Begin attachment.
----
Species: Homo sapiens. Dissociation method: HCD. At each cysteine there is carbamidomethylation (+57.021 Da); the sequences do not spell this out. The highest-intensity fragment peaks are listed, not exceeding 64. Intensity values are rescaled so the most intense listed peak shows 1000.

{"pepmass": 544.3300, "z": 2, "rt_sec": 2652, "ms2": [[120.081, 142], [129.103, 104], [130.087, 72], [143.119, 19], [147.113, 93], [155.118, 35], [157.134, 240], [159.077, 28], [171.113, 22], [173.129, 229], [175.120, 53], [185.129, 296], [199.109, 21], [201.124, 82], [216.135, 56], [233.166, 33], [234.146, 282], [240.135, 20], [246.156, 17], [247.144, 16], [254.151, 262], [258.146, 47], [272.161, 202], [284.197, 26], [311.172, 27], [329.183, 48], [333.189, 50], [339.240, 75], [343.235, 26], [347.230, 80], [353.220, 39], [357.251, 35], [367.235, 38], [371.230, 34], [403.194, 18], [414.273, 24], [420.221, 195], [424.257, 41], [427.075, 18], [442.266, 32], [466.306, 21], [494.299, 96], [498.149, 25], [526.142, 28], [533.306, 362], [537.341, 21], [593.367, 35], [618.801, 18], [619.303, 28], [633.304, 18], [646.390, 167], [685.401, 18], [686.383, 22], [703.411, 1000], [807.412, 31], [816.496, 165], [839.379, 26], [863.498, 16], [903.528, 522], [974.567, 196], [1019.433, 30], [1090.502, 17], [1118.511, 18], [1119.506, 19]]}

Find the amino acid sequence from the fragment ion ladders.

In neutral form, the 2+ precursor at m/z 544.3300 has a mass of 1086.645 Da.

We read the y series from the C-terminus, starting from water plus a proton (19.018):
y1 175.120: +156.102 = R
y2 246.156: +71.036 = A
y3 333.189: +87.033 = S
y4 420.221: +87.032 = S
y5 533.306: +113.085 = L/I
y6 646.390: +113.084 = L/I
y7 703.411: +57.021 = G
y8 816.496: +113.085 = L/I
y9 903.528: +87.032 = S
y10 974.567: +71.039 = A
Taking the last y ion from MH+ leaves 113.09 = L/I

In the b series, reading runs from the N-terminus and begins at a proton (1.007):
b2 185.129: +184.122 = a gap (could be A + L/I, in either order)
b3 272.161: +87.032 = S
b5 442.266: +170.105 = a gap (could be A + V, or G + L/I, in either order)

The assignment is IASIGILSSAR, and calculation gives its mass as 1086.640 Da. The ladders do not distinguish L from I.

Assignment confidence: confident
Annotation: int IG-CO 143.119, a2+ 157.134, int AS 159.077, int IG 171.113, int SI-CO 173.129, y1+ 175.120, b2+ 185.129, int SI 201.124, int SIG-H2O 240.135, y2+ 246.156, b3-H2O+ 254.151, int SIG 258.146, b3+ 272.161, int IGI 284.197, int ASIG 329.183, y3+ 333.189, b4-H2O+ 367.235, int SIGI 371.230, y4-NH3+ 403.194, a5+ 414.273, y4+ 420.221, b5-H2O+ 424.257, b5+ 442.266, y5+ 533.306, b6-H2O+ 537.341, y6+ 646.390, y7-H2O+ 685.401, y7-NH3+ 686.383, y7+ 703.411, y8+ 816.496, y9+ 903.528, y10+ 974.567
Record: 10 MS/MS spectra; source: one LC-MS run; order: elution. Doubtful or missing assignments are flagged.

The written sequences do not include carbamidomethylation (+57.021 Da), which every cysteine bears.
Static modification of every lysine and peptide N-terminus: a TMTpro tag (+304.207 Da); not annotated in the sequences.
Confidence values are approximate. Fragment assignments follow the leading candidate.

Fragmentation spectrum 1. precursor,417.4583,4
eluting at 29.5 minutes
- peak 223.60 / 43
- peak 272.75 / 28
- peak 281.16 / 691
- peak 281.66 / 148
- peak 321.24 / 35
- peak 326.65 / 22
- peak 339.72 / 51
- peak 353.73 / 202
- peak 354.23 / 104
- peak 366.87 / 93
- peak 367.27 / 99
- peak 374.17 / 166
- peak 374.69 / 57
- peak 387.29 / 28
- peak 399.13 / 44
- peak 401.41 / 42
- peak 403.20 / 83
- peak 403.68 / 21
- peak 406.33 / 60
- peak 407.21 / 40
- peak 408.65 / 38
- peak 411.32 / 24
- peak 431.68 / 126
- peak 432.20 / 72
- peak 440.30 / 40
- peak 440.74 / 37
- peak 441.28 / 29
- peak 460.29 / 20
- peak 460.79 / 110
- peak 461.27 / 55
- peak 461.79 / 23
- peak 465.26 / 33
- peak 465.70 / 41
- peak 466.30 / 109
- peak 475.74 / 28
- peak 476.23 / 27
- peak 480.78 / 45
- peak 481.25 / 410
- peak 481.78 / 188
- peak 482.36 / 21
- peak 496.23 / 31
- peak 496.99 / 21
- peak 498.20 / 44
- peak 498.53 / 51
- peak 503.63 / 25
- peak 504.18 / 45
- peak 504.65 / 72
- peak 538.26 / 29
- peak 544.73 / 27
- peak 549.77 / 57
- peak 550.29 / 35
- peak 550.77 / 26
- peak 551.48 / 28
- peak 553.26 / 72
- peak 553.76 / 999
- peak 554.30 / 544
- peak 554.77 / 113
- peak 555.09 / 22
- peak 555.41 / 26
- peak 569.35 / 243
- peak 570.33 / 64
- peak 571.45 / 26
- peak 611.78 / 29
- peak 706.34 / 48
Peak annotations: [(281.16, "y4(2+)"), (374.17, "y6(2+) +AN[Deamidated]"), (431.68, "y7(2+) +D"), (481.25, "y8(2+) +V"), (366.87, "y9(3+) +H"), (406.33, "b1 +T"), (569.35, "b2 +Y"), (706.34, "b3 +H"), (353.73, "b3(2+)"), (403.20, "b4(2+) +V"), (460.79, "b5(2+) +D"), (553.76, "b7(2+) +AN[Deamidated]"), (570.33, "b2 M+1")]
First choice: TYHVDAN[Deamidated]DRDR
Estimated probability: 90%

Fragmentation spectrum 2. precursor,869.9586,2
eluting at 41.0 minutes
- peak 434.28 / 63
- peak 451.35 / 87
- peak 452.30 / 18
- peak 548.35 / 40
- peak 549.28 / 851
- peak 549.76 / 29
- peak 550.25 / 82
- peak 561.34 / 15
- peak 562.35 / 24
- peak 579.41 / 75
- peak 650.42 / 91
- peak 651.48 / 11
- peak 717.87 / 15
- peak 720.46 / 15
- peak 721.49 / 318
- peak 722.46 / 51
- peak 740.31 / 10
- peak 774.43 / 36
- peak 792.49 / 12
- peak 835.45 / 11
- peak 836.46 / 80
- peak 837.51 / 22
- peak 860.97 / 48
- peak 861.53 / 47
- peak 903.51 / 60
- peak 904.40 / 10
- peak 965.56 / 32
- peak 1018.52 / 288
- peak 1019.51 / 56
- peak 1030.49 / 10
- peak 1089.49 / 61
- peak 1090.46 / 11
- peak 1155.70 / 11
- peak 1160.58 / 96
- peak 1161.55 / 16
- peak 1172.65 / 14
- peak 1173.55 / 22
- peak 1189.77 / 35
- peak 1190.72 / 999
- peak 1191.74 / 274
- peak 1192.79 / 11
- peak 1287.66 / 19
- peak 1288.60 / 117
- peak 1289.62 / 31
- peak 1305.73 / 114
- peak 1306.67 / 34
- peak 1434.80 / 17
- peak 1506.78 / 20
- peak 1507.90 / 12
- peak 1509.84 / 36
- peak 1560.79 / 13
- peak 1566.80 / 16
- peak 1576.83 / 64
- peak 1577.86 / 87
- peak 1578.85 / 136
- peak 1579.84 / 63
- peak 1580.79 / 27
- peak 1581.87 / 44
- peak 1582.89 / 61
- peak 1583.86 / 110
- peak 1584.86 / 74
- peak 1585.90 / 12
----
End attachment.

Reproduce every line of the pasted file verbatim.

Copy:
Species: Homo sapiens. Dissociation method: HCD. At each cysteine there is carbamidomethylation (+57.021 Da); the sequences do not spell this out. The highest-intensity fragment peaks are listed, not exceeding 64. Intensity values are rescaled so the most intense listed peak shows 1000.

{"pepmass": 544.3300, "z": 2, "rt_sec": 2652, "ms2": [[120.081, 142], [129.103, 104], [130.087, 72], [143.119, 19], [147.113, 93], [155.118, 35], [157.134, 240], [159.077, 28], [171.113, 22], [173.129, 229], [175.120, 53], [185.129, 296], [199.109, 21], [201.124, 82], [216.135, 56], [233.166, 33], [234.146, 282], [240.135, 20], [246.156, 17], [247.144, 16], [254.151, 262], [258.146, 47], [272.161, 202], [284.197, 26], [311.172, 27], [329.183, 48], [333.189, 50], [339.240, 75], [343.235, 26], [347.230, 80], [353.220, 39], [357.251, 35], [367.235, 38], [371.230, 34], [403.194, 18], [414.273, 24], [420.221, 195], [424.257, 41], [427.075, 18], [442.266, 32], [466.306, 21], [494.299, 96], [498.149, 25], [526.142, 28], [533.306, 362], [537.341, 21], [593.367, 35], [618.801, 18], [619.303, 28], [633.304, 18], [646.390, 167], [685.401, 18], [686.383, 22], [703.411, 1000], [807.412, 31], [816.496, 165], [839.379, 26], [863.498, 16], [903.528, 522], [974.567, 196], [1019.433, 30], [1090.502, 17], [1118.511, 18], [1119.506, 19]]}

Find the amino acid sequence from the fragment ion ladders.

In neutral form, the 2+ precursor at m/z 544.3300 has a mass of 1086.645 Da.

We read the y series from the C-terminus, starting from water plus a proton (19.018):
y1 175.120: +156.102 = R
y2 246.156: +71.036 = A
y3 333.189: +87.033 = S
y4 420.221: +87.032 = S
y5 533.306: +113.085 = L/I
y6 646.390: +113.084 = L/I
y7 703.411: +57.021 = G
y8 816.496: +113.085 = L/I
y9 903.528: +87.032 = S
y10 974.567: +71.039 = A
Taking the last y ion from MH+ leaves 113.09 = L/I

In the b series, reading runs from the N-terminus and begins at a proton (1.007):
b2 185.129: +184.122 = a gap (could be A + L/I, in either order)
b3 272.161: +87.032 = S
b5 442.266: +170.105 = a gap (could be A + V, or G + L/I, in either order)

The assignment is IASIGILSSAR, and calculation gives its mass as 1086.640 Da. The ladders do not distinguish L from I.

Assignment confidence: confident
Annotation: int IG-CO 143.119, a2+ 157.134, int AS 159.077, int IG 171.113, int SI-CO 173.129, y1+ 175.120, b2+ 185.129, int SI 201.124, int SIG-H2O 240.135, y2+ 246.156, b3-H2O+ 254.151, int SIG 258.146, b3+ 272.161, int IGI 284.197, int ASIG 329.183, y3+ 333.189, b4-H2O+ 367.235, int SIGI 371.230, y4-NH3+ 403.194, a5+ 414.273, y4+ 420.221, b5-H2O+ 424.257, b5+ 442.266, y5+ 533.306, b6-H2O+ 537.341, y6+ 646.390, y7-H2O+ 685.401, y7-NH3+ 686.383, y7+ 703.411, y8+ 816.496, y9+ 903.528, y10+ 974.567
Record: 10 MS/MS spectra; source: one LC-MS run; order: elution. Doubtful or missing assignments are flagged.

The written sequences do not include carbamidomethylation (+57.021 Da), which every cysteine bears.
Static modification of every lysine and peptide N-terminus: a TMTpro tag (+304.207 Da); not annotated in the sequences.
Confidence values are approximate. Fragment assignments follow the leading candidate.

Fragmentation spectrum 1. precursor,417.4583,4
eluting at 29.5 minutes
- peak 223.60 / 43
- peak 272.75 / 28
- peak 281.16 / 691
- peak 281.66 / 148
- peak 321.24 / 35
- peak 326.65 / 22
- peak 339.72 / 51
- peak 353.73 / 202
- peak 354.23 / 104
- peak 366.87 / 93
- peak 367.27 / 99
- peak 374.17 / 166
- peak 374.69 / 57
- peak 387.29 / 28
- peak 399.13 / 44
- peak 401.41 / 42
- peak 403.20 / 83
- peak 403.68 / 21
- peak 406.33 / 60
- peak 407.21 / 40
- peak 408.65 / 38
- peak 411.32 / 24
- peak 431.68 / 126
- peak 432.20 / 72
- peak 440.30 / 40
- peak 440.74 / 37
- peak 441.28 / 29
- peak 460.29 / 20
- peak 460.79 / 110
- peak 461.27 / 55
- peak 461.79 / 23
- peak 465.26 / 33
- peak 465.70 / 41
- peak 466.30 / 109
- peak 475.74 / 28
- peak 476.23 / 27
- peak 480.78 / 45
- peak 481.25 / 410
- peak 481.78 / 188
- peak 482.36 / 21
- peak 496.23 / 31
- peak 496.99 / 21
- peak 498.20 / 44
- peak 498.53 / 51
- peak 503.63 / 25
- peak 504.18 / 45
- peak 504.65 / 72
- peak 538.26 / 29
- peak 544.73 / 27
- peak 549.77 / 57
- peak 550.29 / 35
- peak 550.77 / 26
- peak 551.48 / 28
- peak 553.26 / 72
- peak 553.76 / 999
- peak 554.30 / 544
- peak 554.77 / 113
- peak 555.09 / 22
- peak 555.41 / 26
- peak 569.35 / 243
- peak 570.33 / 64
- peak 571.45 / 26
- peak 611.78 / 29
- peak 706.34 / 48
Peak annotations: [(281.16, "y4(2+)"), (374.17, "y6(2+) +AN[Deamidated]"), (431.68, "y7(2+) +D"), (481.25, "y8(2+) +V"), (366.87, "y9(3+) +H"), (406.33, "b1 +T"), (569.35, "b2 +Y"), (706.34, "b3 +H"), (353.73, "b3(2+)"), (403.20, "b4(2+) +V"), (460.79, "b5(2+) +D"), (553.76, "b7(2+) +AN[Deamidated]"), (570.33, "b2 M+1")]
First choice: TYHVDAN[Deamidated]DRDR
Estimated probability: 90%

Fragmentation spectrum 2. precursor,869.9586,2
eluting at 41.0 minutes
- peak 434.28 / 63
- peak 451.35 / 87
- peak 452.30 / 18
- peak 548.35 / 40
- peak 549.28 / 851
- peak 549.76 / 29
- peak 550.25 / 82
- peak 561.34 / 15
- peak 562.35 / 24
- peak 579.41 / 75
- peak 650.42 / 91
- peak 651.48 / 11
- peak 717.87 / 15
- peak 720.46 / 15
- peak 721.49 / 318
- peak 722.46 / 51
- peak 740.31 / 10
- peak 774.43 / 36
- peak 792.49 / 12
- peak 835.45 / 11
- peak 836.46 / 80
- peak 837.51 / 22
- peak 860.97 / 48
- peak 861.53 / 47
- peak 903.51 / 60
- peak 904.40 / 10
- peak 965.56 / 32
- peak 1018.52 / 288
- peak 1019.51 / 56
- peak 1030.49 / 10
- peak 1089.49 / 61
- peak 1090.46 / 11
- peak 1155.70 / 11
- peak 1160.58 / 96
- peak 1161.55 / 16
- peak 1172.65 / 14
- peak 1173.55 / 22
- peak 1189.77 / 35
- peak 1190.72 / 999
- peak 1191.74 / 274
- peak 1192.79 / 11
- peak 1287.66 / 19
- peak 1288.60 / 117
- peak 1289.62 / 31
- peak 1305.73 / 114
- peak 1306.67 / 34
- peak 1434.80 / 17
- peak 1506.78 / 20
- peak 1507.90 / 12
- peak 1509.84 / 36
- peak 1560.79 / 13
- peak 1566.80 / 16
- peak 1576.83 / 64
- peak 1577.86 / 87
- peak 1578.85 / 136
- peak 1579.84 / 63
- peak 1580.79 / 27
- peak 1581.87 / 44
- peak 1582.89 / 61
- peak 1583.86 / 110
- peak 1584.86 / 74
- peak 1585.90 / 12